“Nathanael said to him, can any good thing come out of Nazareth? Philip said to him, come and see,” John 1:46.
The Bible doesn’t tell us what Nathanael was doing under the fig tree, though it is said that Jewish men often sat under a fig tree for prayer and meditation.
In any case, news about the Messiah was spreading by word of mouth. Philip had come to Nathanael and said: “We have found him, of whom Moses in the law, and the prophets, did write, Jesus of Nazareth, the son of Joseph.”
Nathanael asked: “Can any good thing come out of Nazareth?” We can almost hear the sarcasm dripping from his voice. Obviously he held the Nazarenes in disfavor. He probably had his reasons, but it was unfair to paint everyone with the same brush. Nowadays we call that stereotyping, and anyone is likely to do it.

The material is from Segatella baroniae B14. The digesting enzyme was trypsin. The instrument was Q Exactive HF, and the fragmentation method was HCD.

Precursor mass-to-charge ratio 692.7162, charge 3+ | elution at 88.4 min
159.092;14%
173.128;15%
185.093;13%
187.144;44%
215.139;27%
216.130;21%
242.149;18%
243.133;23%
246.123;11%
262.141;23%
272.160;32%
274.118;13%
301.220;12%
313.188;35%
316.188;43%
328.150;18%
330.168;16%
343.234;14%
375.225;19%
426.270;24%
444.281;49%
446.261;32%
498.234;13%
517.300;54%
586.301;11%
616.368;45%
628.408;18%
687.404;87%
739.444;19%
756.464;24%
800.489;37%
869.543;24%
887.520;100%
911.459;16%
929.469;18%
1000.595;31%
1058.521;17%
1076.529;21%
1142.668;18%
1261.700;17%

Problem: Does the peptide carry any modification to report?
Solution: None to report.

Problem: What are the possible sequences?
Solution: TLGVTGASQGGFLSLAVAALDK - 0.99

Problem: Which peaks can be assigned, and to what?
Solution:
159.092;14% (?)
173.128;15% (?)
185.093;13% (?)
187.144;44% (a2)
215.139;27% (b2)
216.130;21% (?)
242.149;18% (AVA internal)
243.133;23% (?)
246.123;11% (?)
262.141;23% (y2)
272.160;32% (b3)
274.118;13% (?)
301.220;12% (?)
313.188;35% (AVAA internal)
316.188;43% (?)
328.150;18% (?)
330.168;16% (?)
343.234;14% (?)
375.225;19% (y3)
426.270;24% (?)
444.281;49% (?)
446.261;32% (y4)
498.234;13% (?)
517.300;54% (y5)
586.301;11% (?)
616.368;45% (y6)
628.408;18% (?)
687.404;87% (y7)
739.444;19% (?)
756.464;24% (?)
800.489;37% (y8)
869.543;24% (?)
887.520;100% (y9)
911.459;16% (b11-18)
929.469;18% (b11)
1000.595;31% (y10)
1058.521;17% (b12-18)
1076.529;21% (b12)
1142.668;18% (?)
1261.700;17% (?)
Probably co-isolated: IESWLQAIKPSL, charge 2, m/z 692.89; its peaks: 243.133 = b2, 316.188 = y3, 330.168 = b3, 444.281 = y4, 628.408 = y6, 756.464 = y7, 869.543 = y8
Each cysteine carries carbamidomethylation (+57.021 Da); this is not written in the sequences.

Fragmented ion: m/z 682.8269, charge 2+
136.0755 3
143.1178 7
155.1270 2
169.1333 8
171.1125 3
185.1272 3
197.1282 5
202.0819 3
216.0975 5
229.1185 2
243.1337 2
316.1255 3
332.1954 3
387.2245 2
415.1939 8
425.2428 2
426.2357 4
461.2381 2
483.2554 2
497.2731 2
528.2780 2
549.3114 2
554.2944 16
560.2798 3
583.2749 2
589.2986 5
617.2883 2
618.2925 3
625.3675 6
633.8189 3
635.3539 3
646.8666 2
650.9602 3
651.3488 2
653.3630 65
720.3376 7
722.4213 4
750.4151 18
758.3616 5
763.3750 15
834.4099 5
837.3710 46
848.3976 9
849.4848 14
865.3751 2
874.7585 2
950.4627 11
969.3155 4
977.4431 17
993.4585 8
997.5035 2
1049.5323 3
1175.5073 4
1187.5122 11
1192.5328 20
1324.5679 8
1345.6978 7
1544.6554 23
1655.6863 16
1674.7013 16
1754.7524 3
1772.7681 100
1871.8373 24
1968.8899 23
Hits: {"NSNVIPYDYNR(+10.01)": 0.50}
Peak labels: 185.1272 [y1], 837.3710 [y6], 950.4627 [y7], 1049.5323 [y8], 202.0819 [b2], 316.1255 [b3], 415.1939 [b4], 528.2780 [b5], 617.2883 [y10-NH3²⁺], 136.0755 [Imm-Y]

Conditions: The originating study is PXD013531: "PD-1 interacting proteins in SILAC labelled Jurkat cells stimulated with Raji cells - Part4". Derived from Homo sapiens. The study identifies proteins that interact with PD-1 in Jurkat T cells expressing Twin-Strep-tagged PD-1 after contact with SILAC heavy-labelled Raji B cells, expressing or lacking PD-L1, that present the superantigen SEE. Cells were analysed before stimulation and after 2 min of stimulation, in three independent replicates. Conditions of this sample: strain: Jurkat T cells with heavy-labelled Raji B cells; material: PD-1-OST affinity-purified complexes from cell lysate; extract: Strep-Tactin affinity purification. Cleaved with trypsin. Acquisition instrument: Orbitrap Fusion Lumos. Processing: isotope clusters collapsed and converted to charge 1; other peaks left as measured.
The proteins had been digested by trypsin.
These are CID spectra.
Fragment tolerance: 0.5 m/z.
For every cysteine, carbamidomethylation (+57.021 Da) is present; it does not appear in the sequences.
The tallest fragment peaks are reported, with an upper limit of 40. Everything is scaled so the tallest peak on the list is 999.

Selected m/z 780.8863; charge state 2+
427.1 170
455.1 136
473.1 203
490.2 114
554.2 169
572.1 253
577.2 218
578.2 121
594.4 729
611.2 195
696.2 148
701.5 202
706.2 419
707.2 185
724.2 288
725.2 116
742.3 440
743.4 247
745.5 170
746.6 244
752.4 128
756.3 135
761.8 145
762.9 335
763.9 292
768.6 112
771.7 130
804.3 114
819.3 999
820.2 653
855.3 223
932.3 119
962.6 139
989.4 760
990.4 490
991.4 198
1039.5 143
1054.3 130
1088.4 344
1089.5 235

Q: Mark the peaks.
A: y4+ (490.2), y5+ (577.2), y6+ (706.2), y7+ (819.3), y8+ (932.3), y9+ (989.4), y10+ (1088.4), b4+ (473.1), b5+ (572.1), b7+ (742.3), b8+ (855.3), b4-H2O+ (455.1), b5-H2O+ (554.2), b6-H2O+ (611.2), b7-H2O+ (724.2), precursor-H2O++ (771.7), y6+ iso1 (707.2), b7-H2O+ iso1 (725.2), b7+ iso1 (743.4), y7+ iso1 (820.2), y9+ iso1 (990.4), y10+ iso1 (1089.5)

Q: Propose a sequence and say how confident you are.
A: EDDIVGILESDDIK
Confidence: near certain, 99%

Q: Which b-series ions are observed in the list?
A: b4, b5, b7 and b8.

Men might say things like “Women are apt to gossip” or “Women can’t give directions.” Women might say “Men can’t do two things at once, because they have one-track minds”—or something like “Men are not sensitive to the beauty of delicate things.” In Matthew 25:40 Jesus said: “Inasmuch as you have done it unto one of the least of these my brethren, you have done it unto me.” This was in the context of kindness, but the opposite might also be true. Nathanael probably didn’t realize when he made that unkind remark that he was lumping his Messiah in with people he considered no good.
In Jesus’ response, He spoke highly of Nathanael’s character. So we conclude that Nathanael had spoken thoughtlessly. Likewise we may thoughtlessly stereotype others before we know them. In observation of Nathanael’s words before we open our mouth, let’s think first about what we will say before we speak. Fill your mouth with life, not death.